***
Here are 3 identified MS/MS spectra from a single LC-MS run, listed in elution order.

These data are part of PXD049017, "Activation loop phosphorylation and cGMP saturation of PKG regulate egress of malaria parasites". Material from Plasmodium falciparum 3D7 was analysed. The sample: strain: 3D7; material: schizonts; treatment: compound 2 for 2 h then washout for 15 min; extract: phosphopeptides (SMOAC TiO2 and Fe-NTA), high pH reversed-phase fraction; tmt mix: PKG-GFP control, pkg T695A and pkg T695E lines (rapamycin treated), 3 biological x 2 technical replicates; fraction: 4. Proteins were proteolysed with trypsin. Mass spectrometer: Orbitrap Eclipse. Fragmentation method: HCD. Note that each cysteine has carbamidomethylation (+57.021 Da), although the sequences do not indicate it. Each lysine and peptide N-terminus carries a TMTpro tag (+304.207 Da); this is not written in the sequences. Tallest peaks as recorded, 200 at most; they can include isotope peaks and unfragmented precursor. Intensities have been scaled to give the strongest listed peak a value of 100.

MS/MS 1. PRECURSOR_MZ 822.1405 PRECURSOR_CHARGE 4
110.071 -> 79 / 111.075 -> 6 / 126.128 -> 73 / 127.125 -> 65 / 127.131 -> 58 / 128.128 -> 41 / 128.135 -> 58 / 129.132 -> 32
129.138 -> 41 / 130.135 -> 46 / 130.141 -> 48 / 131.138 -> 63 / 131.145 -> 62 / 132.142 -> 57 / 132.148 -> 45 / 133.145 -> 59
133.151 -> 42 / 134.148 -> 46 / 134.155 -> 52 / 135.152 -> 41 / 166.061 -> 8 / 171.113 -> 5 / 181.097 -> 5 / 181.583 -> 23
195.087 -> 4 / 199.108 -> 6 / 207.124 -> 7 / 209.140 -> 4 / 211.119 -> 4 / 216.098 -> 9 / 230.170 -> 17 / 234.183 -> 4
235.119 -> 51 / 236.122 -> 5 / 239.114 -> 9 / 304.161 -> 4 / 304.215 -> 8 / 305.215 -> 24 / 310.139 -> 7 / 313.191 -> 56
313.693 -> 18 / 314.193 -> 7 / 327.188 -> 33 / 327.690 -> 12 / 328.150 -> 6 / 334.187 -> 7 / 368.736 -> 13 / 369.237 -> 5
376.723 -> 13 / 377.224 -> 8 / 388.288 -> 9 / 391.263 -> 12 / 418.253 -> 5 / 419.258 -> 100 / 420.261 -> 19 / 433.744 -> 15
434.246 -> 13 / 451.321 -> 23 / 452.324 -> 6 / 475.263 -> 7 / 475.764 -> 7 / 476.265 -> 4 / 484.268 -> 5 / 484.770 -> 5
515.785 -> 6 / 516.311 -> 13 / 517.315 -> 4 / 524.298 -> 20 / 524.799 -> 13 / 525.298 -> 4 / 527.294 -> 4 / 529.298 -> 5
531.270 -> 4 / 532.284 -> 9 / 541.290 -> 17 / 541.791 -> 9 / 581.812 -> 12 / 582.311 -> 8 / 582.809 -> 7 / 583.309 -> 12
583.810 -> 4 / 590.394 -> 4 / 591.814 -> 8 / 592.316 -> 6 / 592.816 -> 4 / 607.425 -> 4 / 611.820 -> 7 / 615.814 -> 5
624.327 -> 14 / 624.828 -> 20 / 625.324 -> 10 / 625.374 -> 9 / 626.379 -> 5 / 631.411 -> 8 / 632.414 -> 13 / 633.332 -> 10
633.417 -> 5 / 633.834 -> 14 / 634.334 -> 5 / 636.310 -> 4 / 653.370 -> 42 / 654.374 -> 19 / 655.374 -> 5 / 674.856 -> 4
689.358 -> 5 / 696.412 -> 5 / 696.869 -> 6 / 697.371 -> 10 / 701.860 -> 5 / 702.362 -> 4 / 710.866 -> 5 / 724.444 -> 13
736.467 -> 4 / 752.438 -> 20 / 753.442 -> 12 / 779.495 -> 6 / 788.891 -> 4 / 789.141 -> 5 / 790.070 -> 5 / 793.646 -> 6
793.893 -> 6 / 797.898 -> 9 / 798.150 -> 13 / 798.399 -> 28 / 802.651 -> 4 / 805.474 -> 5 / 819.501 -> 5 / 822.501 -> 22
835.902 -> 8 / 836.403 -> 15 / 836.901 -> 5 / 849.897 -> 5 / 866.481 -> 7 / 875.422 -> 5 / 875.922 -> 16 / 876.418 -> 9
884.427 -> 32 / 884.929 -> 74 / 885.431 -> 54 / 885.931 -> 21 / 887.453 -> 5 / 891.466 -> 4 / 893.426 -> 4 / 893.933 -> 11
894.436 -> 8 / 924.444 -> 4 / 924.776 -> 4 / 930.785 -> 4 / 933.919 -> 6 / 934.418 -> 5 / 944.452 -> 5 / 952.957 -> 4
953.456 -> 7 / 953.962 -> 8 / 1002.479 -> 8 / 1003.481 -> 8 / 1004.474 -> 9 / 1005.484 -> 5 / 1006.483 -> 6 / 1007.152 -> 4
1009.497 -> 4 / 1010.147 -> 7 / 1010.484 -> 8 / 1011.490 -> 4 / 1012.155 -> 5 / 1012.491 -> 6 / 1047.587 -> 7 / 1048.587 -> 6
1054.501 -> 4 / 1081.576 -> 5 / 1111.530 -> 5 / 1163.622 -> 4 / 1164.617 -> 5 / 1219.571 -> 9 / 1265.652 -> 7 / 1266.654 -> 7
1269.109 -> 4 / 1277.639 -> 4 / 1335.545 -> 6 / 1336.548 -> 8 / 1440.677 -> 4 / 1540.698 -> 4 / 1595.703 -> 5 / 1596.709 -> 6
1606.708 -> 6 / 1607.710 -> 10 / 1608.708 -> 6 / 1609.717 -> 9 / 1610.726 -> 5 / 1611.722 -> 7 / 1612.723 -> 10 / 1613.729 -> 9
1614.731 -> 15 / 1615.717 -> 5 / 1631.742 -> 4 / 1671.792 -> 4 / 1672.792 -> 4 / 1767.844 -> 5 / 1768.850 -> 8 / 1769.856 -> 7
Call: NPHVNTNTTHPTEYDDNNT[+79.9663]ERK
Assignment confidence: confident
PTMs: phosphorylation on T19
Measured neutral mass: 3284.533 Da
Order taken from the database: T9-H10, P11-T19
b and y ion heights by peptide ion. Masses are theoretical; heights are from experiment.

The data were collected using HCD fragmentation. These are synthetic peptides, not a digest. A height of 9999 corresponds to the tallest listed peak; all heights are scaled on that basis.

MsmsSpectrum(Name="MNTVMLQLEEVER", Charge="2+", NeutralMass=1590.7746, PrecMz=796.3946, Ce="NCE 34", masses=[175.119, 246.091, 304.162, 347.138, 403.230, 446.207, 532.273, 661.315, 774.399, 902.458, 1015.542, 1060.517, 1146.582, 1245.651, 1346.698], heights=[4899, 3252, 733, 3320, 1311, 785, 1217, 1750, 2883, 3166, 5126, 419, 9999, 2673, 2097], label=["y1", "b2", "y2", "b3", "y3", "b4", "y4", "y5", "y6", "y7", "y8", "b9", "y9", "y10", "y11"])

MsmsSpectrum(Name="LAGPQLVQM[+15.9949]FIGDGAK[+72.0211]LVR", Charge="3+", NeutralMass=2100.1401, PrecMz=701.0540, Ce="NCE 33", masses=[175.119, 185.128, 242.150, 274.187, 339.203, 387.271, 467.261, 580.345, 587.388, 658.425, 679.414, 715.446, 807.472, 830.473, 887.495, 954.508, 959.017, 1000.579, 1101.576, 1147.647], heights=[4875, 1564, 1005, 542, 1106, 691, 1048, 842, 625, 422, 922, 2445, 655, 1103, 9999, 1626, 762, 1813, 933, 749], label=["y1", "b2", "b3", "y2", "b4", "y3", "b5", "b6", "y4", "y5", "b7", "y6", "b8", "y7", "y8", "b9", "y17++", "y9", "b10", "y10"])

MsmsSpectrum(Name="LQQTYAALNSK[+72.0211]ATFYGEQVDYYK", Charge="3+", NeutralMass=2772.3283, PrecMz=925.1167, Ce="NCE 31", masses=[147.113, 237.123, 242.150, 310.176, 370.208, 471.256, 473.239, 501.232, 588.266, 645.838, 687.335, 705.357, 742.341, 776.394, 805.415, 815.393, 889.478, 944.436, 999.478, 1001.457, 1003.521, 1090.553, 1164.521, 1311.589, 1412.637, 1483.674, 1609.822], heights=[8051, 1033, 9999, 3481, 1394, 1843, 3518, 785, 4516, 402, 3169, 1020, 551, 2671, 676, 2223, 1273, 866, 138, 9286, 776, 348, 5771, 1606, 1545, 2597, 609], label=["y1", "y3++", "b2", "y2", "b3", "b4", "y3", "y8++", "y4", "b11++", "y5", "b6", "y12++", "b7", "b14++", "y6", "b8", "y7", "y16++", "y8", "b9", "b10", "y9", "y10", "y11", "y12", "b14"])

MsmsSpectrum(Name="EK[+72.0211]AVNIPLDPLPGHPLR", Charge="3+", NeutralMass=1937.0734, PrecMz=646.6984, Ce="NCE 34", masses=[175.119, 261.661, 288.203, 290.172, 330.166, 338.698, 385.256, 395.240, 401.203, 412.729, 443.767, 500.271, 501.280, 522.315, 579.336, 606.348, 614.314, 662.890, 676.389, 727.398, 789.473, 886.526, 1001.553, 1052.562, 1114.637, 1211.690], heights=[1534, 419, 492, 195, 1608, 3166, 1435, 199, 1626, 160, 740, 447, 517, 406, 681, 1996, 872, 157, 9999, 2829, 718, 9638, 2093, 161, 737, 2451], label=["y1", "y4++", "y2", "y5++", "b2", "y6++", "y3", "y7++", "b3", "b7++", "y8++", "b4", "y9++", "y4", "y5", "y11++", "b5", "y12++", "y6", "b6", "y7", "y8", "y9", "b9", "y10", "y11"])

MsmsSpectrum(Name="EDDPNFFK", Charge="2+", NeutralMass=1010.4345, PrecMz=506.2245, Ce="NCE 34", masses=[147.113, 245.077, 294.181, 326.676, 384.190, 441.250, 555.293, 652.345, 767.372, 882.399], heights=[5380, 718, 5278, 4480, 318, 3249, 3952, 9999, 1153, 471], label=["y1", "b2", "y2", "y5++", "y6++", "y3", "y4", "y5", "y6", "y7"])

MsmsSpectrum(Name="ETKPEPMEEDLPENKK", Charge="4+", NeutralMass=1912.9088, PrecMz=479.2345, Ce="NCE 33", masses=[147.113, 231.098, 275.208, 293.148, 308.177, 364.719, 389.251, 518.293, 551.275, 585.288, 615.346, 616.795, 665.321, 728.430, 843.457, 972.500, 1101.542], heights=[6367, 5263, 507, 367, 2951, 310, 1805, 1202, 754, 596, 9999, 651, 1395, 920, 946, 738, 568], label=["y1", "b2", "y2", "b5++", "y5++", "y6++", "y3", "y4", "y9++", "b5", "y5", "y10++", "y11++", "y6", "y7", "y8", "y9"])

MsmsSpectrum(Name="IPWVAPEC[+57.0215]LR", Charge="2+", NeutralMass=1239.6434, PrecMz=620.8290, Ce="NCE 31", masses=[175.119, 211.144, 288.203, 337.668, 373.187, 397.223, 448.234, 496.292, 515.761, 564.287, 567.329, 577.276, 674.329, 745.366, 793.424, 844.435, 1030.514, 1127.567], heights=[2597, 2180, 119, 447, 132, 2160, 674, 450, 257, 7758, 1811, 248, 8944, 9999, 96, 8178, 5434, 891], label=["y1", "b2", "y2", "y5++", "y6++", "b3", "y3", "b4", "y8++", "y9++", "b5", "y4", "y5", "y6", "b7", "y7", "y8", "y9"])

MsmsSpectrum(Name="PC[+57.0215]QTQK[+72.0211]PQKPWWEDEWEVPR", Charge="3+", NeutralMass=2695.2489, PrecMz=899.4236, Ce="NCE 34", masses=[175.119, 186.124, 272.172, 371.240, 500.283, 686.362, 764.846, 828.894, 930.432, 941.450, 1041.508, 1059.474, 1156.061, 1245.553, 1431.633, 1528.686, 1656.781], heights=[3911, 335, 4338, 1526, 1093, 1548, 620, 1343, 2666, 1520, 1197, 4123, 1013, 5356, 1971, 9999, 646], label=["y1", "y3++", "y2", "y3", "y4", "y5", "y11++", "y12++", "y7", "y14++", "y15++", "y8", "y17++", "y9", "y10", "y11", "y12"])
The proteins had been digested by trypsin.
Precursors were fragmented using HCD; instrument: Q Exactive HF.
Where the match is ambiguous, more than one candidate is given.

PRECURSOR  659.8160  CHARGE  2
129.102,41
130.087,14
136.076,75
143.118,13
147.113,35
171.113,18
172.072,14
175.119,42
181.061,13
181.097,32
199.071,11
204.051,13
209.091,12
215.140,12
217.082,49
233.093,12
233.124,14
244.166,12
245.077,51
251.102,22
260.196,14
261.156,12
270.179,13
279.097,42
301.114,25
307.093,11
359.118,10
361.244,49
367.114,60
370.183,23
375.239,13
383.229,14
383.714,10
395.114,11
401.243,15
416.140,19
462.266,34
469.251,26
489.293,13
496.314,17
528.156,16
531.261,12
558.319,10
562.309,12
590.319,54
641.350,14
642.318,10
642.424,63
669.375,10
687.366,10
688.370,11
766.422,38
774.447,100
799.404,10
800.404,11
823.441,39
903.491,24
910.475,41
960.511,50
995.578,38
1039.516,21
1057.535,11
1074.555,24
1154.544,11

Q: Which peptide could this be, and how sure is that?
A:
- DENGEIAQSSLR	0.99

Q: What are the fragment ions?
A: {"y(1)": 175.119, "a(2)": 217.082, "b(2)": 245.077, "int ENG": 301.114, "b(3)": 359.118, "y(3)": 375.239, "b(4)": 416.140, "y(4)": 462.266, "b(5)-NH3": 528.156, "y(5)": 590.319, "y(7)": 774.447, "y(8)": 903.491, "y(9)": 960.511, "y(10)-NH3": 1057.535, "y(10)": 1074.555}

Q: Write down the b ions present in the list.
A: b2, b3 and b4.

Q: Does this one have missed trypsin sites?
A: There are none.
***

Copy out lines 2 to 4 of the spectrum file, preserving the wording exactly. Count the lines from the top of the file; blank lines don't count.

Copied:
These data are part of PXD049017, "Activation loop phosphorylation and cGMP saturation of PKG regulate egress of malaria parasites". Material from Plasmodium falciparum 3D7 was analysed. The sample: strain: 3D7; material: schizonts; treatment: compound 2 for 2 h then washout for 15 min; extract: phosphopeptides (SMOAC TiO2 and Fe-NTA), high pH reversed-phase fraction; tmt mix: PKG-GFP control, pkg T695A and pkg T695E lines (rapamycin treated), 3 biological x 2 technical replicates; fraction: 4. Proteins were proteolysed with trypsin. Mass spectrometer: Orbitrap Eclipse. Fragmentation method: HCD. Note that each cysteine has carbamidomethylation (+57.021 Da), although the sequences do not indicate it. Each lysine and peptide N-terminus carries a TMTpro tag (+304.207 Da); this is not written in the sequences. Tallest peaks as recorded, 200 at most; they can include isotope peaks and unfragmented precursor. Intensities have been scaled to give the strongest listed peak a value of 100.

MS/MS 1. PRECURSOR_MZ 822.1405 PRECURSOR_CHARGE 4
110.071 -> 79 / 111.075 -> 6 / 126.128 -> 73 / 127.125 -> 65 / 127.131 -> 58 / 128.128 -> 41 / 128.135 -> 58 / 129.132 -> 32